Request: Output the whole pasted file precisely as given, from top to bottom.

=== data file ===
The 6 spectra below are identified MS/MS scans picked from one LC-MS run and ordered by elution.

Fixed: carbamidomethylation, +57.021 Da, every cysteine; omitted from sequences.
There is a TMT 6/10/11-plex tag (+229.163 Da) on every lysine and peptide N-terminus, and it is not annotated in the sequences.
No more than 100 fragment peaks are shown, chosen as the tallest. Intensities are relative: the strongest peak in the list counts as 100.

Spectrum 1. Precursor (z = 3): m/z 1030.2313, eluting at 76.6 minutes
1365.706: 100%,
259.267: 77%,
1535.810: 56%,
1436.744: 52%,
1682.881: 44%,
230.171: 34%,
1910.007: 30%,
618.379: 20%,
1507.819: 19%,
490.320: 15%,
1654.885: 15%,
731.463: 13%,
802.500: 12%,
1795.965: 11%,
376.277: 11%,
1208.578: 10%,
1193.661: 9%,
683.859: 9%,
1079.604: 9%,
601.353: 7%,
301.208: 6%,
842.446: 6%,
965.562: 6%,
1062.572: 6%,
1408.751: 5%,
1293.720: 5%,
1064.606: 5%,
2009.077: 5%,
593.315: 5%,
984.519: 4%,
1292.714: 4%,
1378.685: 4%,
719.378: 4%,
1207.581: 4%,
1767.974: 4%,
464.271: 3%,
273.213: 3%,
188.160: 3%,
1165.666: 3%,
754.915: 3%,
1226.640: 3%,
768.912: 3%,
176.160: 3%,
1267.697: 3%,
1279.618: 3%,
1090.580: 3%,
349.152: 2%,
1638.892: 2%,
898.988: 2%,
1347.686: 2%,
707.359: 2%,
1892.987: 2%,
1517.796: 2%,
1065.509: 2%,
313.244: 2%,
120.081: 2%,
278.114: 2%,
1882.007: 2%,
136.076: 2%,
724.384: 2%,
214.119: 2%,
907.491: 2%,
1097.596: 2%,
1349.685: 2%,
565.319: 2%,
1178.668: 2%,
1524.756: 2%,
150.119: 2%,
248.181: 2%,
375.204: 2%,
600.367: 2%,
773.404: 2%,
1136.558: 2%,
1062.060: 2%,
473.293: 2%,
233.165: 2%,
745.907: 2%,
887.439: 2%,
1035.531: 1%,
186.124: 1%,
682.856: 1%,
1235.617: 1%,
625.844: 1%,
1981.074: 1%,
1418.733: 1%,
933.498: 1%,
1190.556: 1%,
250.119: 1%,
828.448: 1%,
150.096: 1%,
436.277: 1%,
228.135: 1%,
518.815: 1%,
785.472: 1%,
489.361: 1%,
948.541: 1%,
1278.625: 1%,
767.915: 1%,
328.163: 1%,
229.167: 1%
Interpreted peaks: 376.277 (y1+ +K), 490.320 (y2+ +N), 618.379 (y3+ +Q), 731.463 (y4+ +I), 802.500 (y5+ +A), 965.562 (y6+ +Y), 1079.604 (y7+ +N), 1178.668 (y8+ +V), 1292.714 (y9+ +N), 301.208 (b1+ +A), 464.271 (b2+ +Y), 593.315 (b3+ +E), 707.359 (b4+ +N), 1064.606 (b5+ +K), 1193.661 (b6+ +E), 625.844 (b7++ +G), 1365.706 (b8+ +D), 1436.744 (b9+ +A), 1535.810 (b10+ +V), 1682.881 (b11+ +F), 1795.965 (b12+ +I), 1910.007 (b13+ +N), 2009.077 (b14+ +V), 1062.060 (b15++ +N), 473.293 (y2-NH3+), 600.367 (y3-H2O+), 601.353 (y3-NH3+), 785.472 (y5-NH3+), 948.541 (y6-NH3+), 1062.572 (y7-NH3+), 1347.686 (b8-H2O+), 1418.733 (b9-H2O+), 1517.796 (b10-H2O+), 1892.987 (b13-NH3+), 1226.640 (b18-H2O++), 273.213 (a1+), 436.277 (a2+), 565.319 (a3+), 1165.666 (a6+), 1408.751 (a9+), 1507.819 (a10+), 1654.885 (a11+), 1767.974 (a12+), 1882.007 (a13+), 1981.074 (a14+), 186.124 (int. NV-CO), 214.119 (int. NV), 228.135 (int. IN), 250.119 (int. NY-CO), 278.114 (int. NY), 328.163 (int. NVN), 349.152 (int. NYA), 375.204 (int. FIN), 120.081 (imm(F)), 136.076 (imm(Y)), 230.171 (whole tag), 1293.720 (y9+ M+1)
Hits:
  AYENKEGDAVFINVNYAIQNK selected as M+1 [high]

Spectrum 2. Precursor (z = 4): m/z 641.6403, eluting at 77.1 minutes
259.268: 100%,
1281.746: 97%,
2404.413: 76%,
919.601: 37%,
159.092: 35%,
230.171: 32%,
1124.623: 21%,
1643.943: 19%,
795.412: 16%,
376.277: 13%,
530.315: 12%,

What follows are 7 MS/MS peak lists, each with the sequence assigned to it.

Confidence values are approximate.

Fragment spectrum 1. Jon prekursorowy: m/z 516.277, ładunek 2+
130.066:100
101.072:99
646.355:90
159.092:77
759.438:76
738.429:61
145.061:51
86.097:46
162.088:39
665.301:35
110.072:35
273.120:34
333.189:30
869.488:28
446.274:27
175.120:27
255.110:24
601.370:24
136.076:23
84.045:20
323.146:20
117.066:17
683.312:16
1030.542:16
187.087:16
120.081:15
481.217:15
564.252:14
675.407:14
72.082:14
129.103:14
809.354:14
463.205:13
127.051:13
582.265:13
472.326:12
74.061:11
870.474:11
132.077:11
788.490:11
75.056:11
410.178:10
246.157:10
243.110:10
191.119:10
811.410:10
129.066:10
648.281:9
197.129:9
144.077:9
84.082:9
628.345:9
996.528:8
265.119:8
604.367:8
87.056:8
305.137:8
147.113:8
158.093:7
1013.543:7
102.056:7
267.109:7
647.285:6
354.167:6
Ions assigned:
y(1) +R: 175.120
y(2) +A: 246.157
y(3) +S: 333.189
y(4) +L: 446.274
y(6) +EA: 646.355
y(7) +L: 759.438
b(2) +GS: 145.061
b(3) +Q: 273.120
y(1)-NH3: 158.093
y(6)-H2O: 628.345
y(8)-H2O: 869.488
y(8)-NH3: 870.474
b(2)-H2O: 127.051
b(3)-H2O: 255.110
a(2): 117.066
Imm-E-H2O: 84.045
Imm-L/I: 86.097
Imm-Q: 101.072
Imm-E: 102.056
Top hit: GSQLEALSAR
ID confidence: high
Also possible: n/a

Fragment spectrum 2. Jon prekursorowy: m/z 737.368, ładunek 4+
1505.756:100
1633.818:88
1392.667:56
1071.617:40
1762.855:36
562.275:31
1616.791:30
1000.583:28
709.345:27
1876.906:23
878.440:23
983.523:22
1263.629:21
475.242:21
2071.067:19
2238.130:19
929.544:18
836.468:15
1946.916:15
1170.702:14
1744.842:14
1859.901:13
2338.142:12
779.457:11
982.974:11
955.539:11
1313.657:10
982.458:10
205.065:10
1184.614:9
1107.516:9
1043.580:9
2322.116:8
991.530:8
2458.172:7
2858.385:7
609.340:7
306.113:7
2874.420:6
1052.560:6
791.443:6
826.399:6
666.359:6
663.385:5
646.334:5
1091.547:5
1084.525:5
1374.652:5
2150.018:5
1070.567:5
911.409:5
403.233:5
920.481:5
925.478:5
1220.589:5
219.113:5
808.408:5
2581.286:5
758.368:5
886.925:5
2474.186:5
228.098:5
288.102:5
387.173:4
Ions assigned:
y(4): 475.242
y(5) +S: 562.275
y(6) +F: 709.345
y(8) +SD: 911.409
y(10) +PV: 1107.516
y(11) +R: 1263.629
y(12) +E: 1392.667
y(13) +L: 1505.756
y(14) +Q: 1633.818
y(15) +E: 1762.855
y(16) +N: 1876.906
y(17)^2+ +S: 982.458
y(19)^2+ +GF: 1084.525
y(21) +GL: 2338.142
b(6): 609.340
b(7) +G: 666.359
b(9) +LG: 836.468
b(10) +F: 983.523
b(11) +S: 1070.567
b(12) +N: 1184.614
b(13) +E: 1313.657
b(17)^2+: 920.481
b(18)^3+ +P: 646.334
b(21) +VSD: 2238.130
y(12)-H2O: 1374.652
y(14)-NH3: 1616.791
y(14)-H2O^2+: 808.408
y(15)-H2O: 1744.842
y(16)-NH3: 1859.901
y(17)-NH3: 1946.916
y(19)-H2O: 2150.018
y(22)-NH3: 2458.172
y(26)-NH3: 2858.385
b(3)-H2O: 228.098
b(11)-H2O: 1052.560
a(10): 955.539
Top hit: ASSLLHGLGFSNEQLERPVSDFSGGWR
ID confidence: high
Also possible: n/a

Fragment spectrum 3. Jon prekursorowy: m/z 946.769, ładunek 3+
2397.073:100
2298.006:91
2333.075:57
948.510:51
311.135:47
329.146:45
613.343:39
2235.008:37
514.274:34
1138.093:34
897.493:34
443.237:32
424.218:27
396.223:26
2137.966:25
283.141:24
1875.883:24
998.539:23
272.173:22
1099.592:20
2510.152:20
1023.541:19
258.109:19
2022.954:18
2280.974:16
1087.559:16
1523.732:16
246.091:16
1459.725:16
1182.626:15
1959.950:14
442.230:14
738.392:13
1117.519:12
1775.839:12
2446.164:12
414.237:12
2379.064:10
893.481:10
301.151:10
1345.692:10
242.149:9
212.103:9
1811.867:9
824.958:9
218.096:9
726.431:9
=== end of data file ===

The 6 spectra below are identified MS/MS scans picked from one LC-MS run and ordered by elution.

Fixed: carbamidomethylation, +57.021 Da, every cysteine; omitted from sequences.
There is a TMT 6/10/11-plex tag (+229.163 Da) on every lysine and peptide N-terminus, and it is not annotated in the sequences.
No more than 100 fragment peaks are shown, chosen as the tallest. Intensities are relative: the strongest peak in the list counts as 100.

Spectrum 1. Precursor (z = 3): m/z 1030.2313, eluting at 76.6 minutes
1365.706: 100%,
259.267: 77%,
1535.810: 56%,
1436.744: 52%,
1682.881: 44%,
230.171: 34%,
1910.007: 30%,
618.379: 20%,
1507.819: 19%,
490.320: 15%,
1654.885: 15%,
731.463: 13%,
802.500: 12%,
1795.965: 11%,
376.277: 11%,
1208.578: 10%,
1193.661: 9%,
683.859: 9%,
1079.604: 9%,
601.353: 7%,
301.208: 6%,
842.446: 6%,
965.562: 6%,
1062.572: 6%,
1408.751: 5%,
1293.720: 5%,
1064.606: 5%,
2009.077: 5%,
593.315: 5%,
984.519: 4%,
1292.714: 4%,
1378.685: 4%,
719.378: 4%,
1207.581: 4%,
1767.974: 4%,
464.271: 3%,
273.213: 3%,
188.160: 3%,
1165.666: 3%,
754.915: 3%,
1226.640: 3%,
768.912: 3%,
176.160: 3%,
1267.697: 3%,
1279.618: 3%,
1090.580: 3%,
349.152: 2%,
1638.892: 2%,
898.988: 2%,
1347.686: 2%,
707.359: 2%,
1892.987: 2%,
1517.796: 2%,
1065.509: 2%,
313.244: 2%,
120.081: 2%,
278.114: 2%,
1882.007: 2%,
136.076: 2%,
724.384: 2%,
214.119: 2%,
907.491: 2%,
1097.596: 2%,
1349.685: 2%,
565.319: 2%,
1178.668: 2%,
1524.756: 2%,
150.119: 2%,
248.181: 2%,
375.204: 2%,
600.367: 2%,
773.404: 2%,
1136.558: 2%,
1062.060: 2%,
473.293: 2%,
233.165: 2%,
745.907: 2%,
887.439: 2%,
1035.531: 1%,
186.124: 1%,
682.856: 1%,
1235.617: 1%,
625.844: 1%,
1981.074: 1%,
1418.733: 1%,
933.498: 1%,
1190.556: 1%,
250.119: 1%,
828.448: 1%,
150.096: 1%,
436.277: 1%,
228.135: 1%,
518.815: 1%,
785.472: 1%,
489.361: 1%,
948.541: 1%,
1278.625: 1%,
767.915: 1%,
328.163: 1%,
229.167: 1%
Interpreted peaks: 376.277 (y1+ +K), 490.320 (y2+ +N), 618.379 (y3+ +Q), 731.463 (y4+ +I), 802.500 (y5+ +A), 965.562 (y6+ +Y), 1079.604 (y7+ +N), 1178.668 (y8+ +V), 1292.714 (y9+ +N), 301.208 (b1+ +A), 464.271 (b2+ +Y), 593.315 (b3+ +E), 707.359 (b4+ +N), 1064.606 (b5+ +K), 1193.661 (b6+ +E), 625.844 (b7++ +G), 1365.706 (b8+ +D), 1436.744 (b9+ +A), 1535.810 (b10+ +V), 1682.881 (b11+ +F), 1795.965 (b12+ +I), 1910.007 (b13+ +N), 2009.077 (b14+ +V), 1062.060 (b15++ +N), 473.293 (y2-NH3+), 600.367 (y3-H2O+), 601.353 (y3-NH3+), 785.472 (y5-NH3+), 948.541 (y6-NH3+), 1062.572 (y7-NH3+), 1347.686 (b8-H2O+), 1418.733 (b9-H2O+), 1517.796 (b10-H2O+), 1892.987 (b13-NH3+), 1226.640 (b18-H2O++), 273.213 (a1+), 436.277 (a2+), 565.319 (a3+), 1165.666 (a6+), 1408.751 (a9+), 1507.819 (a10+), 1654.885 (a11+), 1767.974 (a12+), 1882.007 (a13+), 1981.074 (a14+), 186.124 (int. NV-CO), 214.119 (int. NV), 228.135 (int. IN), 250.119 (int. NY-CO), 278.114 (int. NY), 328.163 (int. NVN), 349.152 (int. NYA), 375.204 (int. FIN), 120.081 (imm(F)), 136.076 (imm(Y)), 230.171 (whole tag), 1293.720 (y9+ M+1)
Hits:
  AYENKEGDAVFINVNYAIQNK selected as M+1 [high]

Spectrum 2. Precursor (z = 4): m/z 641.6403, eluting at 77.1 minutes
259.268: 100%,
1281.746: 97%,
2404.413: 76%,
919.601: 37%,
159.092: 35%,
230.171: 32%,
1124.623: 21%,
1643.943: 19%,
795.412: 16%,
376.277: 13%,
530.315: 12%,

What follows are 7 MS/MS peak lists, each with the sequence assigned to it.

Confidence values are approximate.

Fragment spectrum 1. Jon prekursorowy: m/z 516.277, ładunek 2+
130.066:100
101.072:99
646.355:90
159.092:77
759.438:76
738.429:61
145.061:51
86.097:46
162.088:39
665.301:35
110.072:35
273.120:34
333.189:30
869.488:28
446.274:27
175.120:27
255.110:24
601.370:24
136.076:23
84.045:20
323.146:20
117.066:17
683.312:16
1030.542:16
187.087:16
120.081:15
481.217:15
564.252:14
675.407:14
72.082:14
129.103:14
809.354:14
463.205:13
127.051:13
582.265:13
472.326:12
74.061:11
870.474:11
132.077:11
788.490:11
75.056:11
410.178:10
246.157:10
243.110:10
191.119:10
811.410:10
129.066:10
648.281:9
197.129:9
144.077:9
84.082:9
628.345:9
996.528:8
265.119:8
604.367:8
87.056:8
305.137:8
147.113:8
158.093:7
1013.543:7
102.056:7
267.109:7
647.285:6
354.167:6
Ions assigned:
y(1) +R: 175.120
y(2) +A: 246.157
y(3) +S: 333.189
y(4) +L: 446.274
y(6) +EA: 646.355
y(7) +L: 759.438
b(2) +GS: 145.061
b(3) +Q: 273.120
y(1)-NH3: 158.093
y(6)-H2O: 628.345
y(8)-H2O: 869.488
y(8)-NH3: 870.474
b(2)-H2O: 127.051
b(3)-H2O: 255.110
a(2): 117.066
Imm-E-H2O: 84.045
Imm-L/I: 86.097
Imm-Q: 101.072
Imm-E: 102.056
Top hit: GSQLEALSAR
ID confidence: high
Also possible: n/a

Fragment spectrum 2. Jon prekursorowy: m/z 737.368, ładunek 4+
1505.756:100
1633.818:88
1392.667:56
1071.617:40
1762.855:36
562.275:31
1616.791:30
1000.583:28
709.345:27
1876.906:23
878.440:23
983.523:22
1263.629:21
475.242:21
2071.067:19
2238.130:19
929.544:18
836.468:15
1946.916:15
1170.702:14
1744.842:14
1859.901:13
2338.142:12
779.457:11
982.974:11
955.539:11
1313.657:10
982.458:10
205.065:10
1184.614:9
1107.516:9
1043.580:9
2322.116:8
991.530:8
2458.172:7
2858.385:7
609.340:7
306.113:7
2874.420:6
1052.560:6
791.443:6
826.399:6
666.359:6
663.385:5
646.334:5
1091.547:5
1084.525:5
1374.652:5
2150.018:5
1070.567:5
911.409:5
403.233:5
920.481:5
925.478:5
1220.589:5
219.113:5
808.408:5
2581.286:5
758.368:5
886.925:5
2474.186:5
228.098:5
288.102:5
387.173:4
Ions assigned:
y(4): 475.242
y(5) +S: 562.275
y(6) +F: 709.345
y(8) +SD: 911.409
y(10) +PV: 1107.516
y(11) +R: 1263.629
y(12) +E: 1392.667
y(13) +L: 1505.756
y(14) +Q: 1633.818
y(15) +E: 1762.855
y(16) +N: 1876.906
y(17)^2+ +S: 982.458
y(19)^2+ +GF: 1084.525
y(21) +GL: 2338.142
b(6): 609.340
b(7) +G: 666.359
b(9) +LG: 836.468
b(10) +F: 983.523
b(11) +S: 1070.567
b(12) +N: 1184.614
b(13) +E: 1313.657
b(17)^2+: 920.481
b(18)^3+ +P: 646.334
b(21) +VSD: 2238.130
y(12)-H2O: 1374.652
y(14)-NH3: 1616.791
y(14)-H2O^2+: 808.408
y(15)-H2O: 1744.842
y(16)-NH3: 1859.901
y(17)-NH3: 1946.916
y(19)-H2O: 2150.018
y(22)-NH3: 2458.172
y(26)-NH3: 2858.385
b(3)-H2O: 228.098
b(11)-H2O: 1052.560
a(10): 955.539
Top hit: ASSLLHGLGFSNEQLERPVSDFSGGWR
ID confidence: high
Also possible: n/a

Fragment spectrum 3. Jon prekursorowy: m/z 946.769, ładunek 3+
2397.073:100
2298.006:91
2333.075:57
948.510:51
311.135:47
329.146:45
613.343:39
2235.008:37
514.274:34
1138.093:34
897.493:34
443.237:32
424.218:27
396.223:26
2137.966:25
283.141:24
1875.883:24
998.539:23
272.173:22
1099.592:20
2510.152:20
1023.541:19
258.109:19
2022.954:18
2280.974:16
1087.559:16
1523.732:16
246.091:16
1459.725:16
1182.626:15
1959.950:14
442.230:14
738.392:13
1117.519:12
1775.839:12
2446.164:12
414.237:12
2379.064:10
893.481:10
301.151:10
1345.692:10
242.149:9
212.103:9
1811.867:9
824.958:9
218.096:9
726.431:9